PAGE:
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Monday, March 16, 2020

Furlough FAQ – What Employers Need to Consider

For a business that is temporarily under pressure, or in a short-term cash flow crunch, a staff furlough might be a more strategic option than a layoff. A furlough makes sense if the business has a reasonable expectation that business operations will continue in the long term.

When staff are “laid off”, the company is signaling to employees and the community that the business has to cut costs, or restructure, permanently. A layoff, also known as a “reduction in force” or RIF, is accompanied by costs. Those costs could include termination procedures to accommodate benefits continuation (COBRA) options, and most notably, PTO payouts and severance pay. A furlough does not necessarily cost as much, and it allows the company the option to recall workers after a temporary shutdown.

What is a furlough?

An employee furlough is a mandatory, temporary, unpaid leave from work. Employees will come back to their jobs when the employer notifies them that the leave has ended.

Employers can use a wide variety of determinants to decide which employees will be required to take a furlough. Some opt for company-wide furloughs, while others select certain departments based on their impact on the company’s business operations or decide that only non-essential employees will be put on furlough. Once employees are identified, employers must apply selection standards uniformly.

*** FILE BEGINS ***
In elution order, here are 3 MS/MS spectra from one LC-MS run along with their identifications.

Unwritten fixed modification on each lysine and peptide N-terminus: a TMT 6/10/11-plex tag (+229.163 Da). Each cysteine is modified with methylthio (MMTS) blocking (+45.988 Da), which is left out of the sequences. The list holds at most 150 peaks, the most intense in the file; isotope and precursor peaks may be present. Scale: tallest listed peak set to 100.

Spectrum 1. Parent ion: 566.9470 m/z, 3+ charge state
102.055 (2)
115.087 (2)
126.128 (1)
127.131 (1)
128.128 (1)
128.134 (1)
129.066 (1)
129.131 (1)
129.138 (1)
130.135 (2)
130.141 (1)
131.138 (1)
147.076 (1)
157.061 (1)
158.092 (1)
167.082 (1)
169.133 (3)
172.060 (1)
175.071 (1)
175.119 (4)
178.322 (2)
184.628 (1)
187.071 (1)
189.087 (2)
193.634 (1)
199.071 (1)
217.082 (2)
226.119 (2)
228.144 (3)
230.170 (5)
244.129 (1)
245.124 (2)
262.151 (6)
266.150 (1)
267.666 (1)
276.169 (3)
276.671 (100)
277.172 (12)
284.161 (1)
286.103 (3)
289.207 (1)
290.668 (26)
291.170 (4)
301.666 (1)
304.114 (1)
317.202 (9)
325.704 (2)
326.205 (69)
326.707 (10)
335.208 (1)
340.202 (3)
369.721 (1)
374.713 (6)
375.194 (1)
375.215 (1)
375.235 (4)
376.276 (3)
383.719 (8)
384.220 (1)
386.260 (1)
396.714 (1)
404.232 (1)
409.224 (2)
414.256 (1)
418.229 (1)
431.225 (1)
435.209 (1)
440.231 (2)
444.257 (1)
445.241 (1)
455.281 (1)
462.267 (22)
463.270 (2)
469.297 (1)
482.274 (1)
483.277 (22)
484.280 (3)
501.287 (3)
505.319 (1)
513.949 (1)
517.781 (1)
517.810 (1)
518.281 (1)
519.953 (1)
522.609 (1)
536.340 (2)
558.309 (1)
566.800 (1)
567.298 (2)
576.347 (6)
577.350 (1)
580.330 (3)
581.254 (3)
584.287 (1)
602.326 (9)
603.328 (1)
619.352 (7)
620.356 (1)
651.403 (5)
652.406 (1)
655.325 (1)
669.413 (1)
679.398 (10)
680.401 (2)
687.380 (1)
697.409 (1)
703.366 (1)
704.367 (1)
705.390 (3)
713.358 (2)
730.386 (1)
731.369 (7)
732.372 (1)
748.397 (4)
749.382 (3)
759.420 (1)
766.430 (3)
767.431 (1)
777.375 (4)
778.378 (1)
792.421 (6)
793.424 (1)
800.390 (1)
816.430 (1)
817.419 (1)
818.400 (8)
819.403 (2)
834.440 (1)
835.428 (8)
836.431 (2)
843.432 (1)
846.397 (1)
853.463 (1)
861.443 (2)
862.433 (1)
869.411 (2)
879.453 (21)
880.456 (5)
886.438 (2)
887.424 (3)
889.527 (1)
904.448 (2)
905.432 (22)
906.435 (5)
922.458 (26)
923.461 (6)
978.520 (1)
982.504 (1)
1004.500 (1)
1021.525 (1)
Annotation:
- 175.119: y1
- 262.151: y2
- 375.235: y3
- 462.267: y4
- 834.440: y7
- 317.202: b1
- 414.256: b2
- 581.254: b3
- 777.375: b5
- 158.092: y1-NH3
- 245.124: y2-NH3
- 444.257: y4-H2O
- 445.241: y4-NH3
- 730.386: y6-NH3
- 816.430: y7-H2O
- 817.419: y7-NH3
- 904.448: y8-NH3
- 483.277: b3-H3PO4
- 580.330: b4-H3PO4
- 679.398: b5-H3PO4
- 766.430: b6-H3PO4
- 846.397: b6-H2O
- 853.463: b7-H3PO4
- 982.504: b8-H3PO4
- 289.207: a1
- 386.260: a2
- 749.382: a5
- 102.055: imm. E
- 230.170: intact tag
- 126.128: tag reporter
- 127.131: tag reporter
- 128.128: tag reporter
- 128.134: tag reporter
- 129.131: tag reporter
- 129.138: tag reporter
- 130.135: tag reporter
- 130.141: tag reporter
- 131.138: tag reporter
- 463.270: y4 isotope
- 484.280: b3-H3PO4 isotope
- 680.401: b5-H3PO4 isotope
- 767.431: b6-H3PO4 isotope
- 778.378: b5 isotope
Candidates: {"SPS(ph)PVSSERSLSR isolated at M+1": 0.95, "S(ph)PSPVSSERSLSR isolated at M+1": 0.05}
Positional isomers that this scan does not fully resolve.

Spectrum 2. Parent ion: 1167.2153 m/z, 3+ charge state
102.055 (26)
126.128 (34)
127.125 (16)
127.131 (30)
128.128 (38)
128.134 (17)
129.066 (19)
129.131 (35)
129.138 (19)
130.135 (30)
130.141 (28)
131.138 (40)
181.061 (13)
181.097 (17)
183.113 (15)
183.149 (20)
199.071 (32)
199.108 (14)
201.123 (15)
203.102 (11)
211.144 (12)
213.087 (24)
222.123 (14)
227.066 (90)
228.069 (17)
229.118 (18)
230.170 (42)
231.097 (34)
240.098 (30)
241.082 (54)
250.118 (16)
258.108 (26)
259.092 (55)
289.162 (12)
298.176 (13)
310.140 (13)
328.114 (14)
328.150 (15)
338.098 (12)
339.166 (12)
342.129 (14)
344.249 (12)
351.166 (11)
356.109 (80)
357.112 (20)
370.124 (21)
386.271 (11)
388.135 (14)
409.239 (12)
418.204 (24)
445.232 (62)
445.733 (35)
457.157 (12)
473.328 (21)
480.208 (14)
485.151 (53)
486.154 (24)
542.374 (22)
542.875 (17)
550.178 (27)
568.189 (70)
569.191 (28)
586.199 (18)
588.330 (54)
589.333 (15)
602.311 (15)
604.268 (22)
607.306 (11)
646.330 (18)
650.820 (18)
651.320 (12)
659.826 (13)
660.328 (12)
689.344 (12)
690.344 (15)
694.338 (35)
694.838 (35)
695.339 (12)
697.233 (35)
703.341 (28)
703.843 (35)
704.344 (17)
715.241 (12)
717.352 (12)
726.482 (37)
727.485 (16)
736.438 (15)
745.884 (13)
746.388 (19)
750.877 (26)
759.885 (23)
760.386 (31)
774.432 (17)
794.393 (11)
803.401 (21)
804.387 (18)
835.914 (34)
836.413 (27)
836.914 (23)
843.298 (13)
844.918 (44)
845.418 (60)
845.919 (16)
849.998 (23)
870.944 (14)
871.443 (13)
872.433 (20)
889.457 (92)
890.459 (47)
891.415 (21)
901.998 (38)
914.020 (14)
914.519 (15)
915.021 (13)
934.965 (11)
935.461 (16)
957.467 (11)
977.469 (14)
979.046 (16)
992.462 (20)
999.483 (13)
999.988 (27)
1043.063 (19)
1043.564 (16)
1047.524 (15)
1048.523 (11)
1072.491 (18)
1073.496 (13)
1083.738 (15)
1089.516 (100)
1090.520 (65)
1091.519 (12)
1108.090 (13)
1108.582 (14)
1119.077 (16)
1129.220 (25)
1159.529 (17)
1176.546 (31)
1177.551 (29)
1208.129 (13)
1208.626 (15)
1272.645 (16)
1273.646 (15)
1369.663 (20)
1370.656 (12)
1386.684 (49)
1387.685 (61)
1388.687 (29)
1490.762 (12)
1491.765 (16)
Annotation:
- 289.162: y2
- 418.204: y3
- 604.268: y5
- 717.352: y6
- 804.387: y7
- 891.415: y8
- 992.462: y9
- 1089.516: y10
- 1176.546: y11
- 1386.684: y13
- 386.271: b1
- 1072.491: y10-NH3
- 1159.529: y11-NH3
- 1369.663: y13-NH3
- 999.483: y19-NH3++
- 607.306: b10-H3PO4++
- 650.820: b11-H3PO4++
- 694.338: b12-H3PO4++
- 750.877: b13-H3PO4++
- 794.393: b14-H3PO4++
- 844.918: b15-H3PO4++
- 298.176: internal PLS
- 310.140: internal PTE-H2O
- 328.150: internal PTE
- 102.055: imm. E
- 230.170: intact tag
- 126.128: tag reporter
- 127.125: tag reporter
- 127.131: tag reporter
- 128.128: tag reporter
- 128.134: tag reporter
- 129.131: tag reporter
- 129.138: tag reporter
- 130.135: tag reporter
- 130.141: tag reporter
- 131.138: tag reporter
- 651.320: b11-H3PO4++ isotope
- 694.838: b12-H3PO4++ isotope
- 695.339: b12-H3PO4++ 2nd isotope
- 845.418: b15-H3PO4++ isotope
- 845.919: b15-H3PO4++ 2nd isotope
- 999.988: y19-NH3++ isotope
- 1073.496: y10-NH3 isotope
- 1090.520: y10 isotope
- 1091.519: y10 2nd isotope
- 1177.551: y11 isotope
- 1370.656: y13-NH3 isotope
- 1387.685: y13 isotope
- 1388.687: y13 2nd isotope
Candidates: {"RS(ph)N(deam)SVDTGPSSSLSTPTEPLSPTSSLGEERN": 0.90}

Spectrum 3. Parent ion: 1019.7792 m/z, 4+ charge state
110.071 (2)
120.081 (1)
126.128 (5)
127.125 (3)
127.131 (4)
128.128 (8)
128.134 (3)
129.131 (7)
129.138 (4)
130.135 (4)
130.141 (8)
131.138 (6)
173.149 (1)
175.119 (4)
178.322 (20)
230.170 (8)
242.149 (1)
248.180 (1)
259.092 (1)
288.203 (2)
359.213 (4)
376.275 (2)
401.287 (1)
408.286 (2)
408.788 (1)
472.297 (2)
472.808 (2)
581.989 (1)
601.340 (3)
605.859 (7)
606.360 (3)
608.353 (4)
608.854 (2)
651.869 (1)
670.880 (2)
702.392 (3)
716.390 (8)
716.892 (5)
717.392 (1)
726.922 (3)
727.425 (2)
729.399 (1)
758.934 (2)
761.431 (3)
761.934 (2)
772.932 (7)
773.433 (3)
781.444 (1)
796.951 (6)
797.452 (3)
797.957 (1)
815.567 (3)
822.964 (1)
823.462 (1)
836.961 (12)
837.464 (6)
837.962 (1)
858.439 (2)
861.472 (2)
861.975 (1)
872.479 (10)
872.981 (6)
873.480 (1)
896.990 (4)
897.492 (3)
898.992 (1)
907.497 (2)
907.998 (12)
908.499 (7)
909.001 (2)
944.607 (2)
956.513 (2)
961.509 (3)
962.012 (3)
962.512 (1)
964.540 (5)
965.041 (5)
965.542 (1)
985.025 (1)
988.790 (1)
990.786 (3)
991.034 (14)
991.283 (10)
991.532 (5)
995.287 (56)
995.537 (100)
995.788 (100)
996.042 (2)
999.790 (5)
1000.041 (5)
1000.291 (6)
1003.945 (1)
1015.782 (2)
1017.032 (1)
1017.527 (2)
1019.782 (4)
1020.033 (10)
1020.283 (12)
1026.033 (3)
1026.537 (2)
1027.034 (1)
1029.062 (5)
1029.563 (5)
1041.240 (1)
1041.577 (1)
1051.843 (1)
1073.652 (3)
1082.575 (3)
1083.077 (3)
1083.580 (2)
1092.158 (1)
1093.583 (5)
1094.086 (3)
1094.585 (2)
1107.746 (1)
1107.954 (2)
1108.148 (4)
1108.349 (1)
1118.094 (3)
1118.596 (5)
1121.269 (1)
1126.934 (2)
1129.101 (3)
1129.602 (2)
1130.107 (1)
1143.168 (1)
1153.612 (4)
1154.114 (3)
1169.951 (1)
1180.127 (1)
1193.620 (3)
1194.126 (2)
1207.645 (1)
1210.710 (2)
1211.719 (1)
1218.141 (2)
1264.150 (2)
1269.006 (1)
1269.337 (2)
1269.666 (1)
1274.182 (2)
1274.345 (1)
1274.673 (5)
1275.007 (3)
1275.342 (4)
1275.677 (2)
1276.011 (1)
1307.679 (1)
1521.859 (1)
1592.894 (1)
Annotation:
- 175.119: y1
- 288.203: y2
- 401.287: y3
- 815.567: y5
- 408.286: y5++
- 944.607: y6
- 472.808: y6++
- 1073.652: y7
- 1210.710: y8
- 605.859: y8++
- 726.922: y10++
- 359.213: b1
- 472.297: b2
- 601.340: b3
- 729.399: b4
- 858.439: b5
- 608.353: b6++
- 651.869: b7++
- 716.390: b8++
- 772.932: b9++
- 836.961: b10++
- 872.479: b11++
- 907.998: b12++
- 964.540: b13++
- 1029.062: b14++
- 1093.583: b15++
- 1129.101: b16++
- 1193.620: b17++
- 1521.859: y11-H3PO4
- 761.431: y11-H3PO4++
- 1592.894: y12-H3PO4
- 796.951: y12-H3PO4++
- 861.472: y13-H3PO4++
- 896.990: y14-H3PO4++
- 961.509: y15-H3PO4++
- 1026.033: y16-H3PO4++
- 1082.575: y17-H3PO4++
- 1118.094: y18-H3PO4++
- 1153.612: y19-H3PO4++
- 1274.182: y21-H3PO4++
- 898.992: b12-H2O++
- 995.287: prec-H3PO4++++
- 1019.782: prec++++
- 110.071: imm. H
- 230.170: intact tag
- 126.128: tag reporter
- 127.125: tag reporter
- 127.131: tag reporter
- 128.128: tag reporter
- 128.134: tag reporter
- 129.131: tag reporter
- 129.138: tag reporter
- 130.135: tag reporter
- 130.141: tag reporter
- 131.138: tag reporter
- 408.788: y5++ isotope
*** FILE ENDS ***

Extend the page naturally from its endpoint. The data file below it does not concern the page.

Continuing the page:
If it is not going to be a company-wide furlough, examine your proposal selections before implementing the program to ensure they do not unnecessarily impact a protected class of employees. Do not discriminate against employees when selecting individuals for a furlough.

How much advanced notice do I need to give?

Reasonable advance notice must be given to employees before the furlough begins. Some states have laws regarding the stipulations of the notice, so be sure to research what is required. In addition, furloughs for longer periods of time may be affected by the federal Worker Adjustment and Retraining Notification (WARN) Act and some states’ WARN laws. For example, in California, 50 or more employee furloughs may trigger California WARN Act notice obligations. The California appellate court, in The International Brotherhood of Boilermakers v. NASSCO Holdings Inc., decided that furloughs are layoffs for the purpose of the California WARN Act, so the employees were entitled to 60 days’ notice. Thus, be sure to follow the federal and state WARN Acts that apply to your company.

How long can I furlough an employee without triggering termination?

There is no right or wrong answer to this question because it depends on your business’s current condition, the state it operates in and other multiple factors, such as your industry sector, the type of work, employee status, and personal preferences. A furlough is a short-term solution for your business and not long-term; as a short-term solution, employees expect to come back to their jobs. Do not string along your employees for too long; allow employees to move on with their careers. Employers should consider a furlough to be a solution for a short, defined period of time, therefore, you should initially consider the minimum period of necessity when addressing potential furloughs.

Can I furlough employees who are under collective bargaining agreements?

Employers may need to negotiate terms and conditions with a union about employee furlough, so be sure to reach out to the union and review your collective bargaining agreements.

Can furloughed employees work during their leave?

For non-exempt (hourly) employees who work during a furlough, employers only need to pay them for the hours worked. Employers should make sure to follow their local jurisdiction’s minimum wage and overtime regulations when non-exempt employees are asked to work during a furlough.